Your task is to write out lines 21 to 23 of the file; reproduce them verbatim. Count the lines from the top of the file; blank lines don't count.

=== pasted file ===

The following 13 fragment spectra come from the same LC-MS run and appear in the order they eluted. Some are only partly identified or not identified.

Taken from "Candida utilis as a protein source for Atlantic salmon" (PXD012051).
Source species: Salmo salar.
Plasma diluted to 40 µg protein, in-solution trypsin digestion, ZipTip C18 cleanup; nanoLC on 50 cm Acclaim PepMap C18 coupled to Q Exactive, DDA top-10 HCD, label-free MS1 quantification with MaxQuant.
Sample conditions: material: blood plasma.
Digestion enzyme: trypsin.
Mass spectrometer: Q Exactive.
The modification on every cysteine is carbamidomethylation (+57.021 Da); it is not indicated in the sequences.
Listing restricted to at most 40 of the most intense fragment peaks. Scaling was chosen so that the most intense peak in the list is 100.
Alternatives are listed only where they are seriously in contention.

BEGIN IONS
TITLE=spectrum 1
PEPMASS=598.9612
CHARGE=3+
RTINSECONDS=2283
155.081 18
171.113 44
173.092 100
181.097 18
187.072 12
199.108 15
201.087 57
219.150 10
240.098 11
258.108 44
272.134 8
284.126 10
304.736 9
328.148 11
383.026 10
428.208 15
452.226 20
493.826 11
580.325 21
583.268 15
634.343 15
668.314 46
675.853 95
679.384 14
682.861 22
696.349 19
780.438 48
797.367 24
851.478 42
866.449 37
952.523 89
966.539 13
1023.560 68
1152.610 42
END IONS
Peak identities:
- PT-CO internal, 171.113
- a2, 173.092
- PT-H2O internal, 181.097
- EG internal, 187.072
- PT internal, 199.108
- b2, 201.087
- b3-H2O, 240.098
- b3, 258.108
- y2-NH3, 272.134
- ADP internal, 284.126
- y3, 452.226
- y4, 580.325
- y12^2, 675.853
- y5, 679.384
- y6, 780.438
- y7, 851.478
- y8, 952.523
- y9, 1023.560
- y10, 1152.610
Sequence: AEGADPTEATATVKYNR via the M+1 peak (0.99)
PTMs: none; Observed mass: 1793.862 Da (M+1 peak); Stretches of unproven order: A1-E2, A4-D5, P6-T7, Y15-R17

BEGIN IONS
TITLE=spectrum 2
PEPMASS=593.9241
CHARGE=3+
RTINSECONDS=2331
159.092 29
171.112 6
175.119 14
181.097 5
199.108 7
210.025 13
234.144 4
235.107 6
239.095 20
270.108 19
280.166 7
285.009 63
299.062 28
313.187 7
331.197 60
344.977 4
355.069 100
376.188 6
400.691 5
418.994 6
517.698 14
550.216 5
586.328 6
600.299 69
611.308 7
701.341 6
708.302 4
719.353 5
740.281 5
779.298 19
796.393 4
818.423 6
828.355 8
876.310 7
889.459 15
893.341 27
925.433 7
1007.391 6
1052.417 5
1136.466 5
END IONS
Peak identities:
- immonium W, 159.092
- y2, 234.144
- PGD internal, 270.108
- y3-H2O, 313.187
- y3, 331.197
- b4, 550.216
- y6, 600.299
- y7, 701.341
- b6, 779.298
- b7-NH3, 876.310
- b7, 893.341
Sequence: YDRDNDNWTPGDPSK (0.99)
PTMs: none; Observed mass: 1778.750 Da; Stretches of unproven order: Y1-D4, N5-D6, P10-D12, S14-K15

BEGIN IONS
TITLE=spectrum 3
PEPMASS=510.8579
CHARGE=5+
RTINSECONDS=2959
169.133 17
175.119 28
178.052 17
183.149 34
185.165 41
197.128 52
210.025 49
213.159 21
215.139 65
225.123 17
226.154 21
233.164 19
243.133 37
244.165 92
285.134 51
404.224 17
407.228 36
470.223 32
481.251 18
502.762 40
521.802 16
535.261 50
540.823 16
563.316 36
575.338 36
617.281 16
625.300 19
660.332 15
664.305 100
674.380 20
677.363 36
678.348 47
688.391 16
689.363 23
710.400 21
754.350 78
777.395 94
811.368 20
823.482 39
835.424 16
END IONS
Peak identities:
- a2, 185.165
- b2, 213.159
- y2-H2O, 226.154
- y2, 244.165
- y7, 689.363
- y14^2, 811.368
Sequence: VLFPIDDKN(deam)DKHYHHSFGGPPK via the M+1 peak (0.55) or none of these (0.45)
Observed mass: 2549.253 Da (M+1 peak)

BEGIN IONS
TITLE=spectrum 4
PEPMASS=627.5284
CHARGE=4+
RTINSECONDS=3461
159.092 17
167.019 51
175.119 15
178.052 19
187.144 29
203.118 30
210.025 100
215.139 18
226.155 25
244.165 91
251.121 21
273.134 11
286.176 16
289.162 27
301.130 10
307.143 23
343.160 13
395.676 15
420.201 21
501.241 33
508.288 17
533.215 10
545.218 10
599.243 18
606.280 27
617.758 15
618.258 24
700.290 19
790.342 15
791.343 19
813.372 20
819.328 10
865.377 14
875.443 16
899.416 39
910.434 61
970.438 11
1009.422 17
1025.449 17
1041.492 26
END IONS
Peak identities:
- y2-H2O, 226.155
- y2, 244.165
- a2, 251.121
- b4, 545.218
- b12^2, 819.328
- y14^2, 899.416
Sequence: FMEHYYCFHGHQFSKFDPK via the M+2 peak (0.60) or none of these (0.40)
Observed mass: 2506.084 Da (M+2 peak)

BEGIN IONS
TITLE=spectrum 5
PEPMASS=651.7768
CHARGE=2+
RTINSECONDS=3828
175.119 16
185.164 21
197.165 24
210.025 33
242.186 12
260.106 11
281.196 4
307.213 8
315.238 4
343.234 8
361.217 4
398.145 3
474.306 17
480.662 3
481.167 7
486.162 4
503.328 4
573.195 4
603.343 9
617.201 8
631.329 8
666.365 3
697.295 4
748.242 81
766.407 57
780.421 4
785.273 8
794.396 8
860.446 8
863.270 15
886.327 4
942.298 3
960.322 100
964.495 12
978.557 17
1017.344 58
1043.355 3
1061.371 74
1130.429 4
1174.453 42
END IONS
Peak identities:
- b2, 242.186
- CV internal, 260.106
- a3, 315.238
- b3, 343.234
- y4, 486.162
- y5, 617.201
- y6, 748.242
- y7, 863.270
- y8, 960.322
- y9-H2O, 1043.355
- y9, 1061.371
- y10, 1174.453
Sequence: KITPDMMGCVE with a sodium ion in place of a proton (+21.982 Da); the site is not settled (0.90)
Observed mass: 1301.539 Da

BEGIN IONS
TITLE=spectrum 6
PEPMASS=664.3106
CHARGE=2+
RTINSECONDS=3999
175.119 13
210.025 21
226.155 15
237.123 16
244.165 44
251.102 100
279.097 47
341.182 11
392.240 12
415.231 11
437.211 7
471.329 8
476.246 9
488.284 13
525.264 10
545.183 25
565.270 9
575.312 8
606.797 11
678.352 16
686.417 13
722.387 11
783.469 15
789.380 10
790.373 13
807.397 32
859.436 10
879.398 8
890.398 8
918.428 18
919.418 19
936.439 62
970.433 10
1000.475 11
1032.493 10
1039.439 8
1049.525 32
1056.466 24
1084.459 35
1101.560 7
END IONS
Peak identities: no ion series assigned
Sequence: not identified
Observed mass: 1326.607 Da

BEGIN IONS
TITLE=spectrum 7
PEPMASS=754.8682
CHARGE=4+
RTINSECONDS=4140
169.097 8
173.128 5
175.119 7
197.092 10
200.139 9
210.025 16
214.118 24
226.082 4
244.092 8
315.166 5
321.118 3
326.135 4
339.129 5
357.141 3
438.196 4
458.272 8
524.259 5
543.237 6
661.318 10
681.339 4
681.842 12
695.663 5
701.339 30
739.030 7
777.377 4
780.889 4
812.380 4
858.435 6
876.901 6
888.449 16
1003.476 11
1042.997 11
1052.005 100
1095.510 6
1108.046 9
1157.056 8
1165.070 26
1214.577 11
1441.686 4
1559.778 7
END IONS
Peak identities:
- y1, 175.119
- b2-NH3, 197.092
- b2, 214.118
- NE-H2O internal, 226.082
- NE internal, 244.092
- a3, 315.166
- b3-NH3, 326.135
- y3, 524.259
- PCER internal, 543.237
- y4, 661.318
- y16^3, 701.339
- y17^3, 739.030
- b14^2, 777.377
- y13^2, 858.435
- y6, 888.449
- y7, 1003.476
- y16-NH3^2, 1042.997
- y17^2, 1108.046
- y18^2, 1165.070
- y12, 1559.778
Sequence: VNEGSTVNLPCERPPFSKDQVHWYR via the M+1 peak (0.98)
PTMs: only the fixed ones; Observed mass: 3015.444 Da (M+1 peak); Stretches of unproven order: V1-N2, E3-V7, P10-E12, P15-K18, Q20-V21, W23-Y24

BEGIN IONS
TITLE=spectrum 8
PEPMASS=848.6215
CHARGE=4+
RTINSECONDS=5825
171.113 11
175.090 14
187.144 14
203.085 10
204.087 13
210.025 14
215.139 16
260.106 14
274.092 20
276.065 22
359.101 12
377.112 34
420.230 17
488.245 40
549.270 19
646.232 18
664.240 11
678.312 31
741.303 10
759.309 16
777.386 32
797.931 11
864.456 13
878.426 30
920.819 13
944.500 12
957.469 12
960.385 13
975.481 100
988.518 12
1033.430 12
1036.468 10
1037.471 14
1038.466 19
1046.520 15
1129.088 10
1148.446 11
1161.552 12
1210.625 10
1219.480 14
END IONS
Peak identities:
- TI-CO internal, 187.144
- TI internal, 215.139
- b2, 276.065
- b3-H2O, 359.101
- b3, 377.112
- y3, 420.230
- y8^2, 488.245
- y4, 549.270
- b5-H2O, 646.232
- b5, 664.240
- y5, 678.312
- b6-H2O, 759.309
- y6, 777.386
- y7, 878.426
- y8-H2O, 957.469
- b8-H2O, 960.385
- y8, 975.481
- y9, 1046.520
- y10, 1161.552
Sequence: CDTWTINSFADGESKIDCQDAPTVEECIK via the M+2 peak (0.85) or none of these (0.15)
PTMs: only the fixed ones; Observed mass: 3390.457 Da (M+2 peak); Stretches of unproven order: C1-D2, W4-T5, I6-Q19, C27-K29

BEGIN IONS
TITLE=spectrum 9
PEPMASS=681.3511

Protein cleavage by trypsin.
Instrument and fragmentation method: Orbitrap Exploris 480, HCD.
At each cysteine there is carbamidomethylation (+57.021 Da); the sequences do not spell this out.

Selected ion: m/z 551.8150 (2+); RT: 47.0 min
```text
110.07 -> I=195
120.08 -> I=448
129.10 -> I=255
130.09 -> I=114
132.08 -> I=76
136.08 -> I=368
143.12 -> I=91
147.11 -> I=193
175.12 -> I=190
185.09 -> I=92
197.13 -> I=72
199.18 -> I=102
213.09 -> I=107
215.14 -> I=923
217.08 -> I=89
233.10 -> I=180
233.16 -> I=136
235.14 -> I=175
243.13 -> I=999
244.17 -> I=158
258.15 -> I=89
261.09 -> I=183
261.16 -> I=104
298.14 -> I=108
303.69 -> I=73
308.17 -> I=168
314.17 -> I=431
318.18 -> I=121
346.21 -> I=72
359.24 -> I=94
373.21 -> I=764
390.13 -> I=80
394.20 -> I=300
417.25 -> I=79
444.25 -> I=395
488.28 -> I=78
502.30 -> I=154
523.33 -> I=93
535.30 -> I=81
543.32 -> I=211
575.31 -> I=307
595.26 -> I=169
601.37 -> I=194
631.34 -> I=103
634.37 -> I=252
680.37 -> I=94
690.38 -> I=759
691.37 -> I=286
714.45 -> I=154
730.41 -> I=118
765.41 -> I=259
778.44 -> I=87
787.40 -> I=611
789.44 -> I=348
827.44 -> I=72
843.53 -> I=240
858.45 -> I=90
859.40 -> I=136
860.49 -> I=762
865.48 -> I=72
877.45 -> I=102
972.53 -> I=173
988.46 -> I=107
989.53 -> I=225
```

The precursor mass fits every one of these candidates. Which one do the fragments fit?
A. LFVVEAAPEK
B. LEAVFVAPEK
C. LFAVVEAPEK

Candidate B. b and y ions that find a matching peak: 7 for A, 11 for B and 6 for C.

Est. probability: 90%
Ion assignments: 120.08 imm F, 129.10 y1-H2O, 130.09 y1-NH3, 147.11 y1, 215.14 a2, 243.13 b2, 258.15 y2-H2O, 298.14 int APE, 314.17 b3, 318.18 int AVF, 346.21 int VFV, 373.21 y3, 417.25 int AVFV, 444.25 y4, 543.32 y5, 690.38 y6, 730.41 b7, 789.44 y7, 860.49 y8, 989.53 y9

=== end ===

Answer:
199.108 15
201.087 57
219.150 10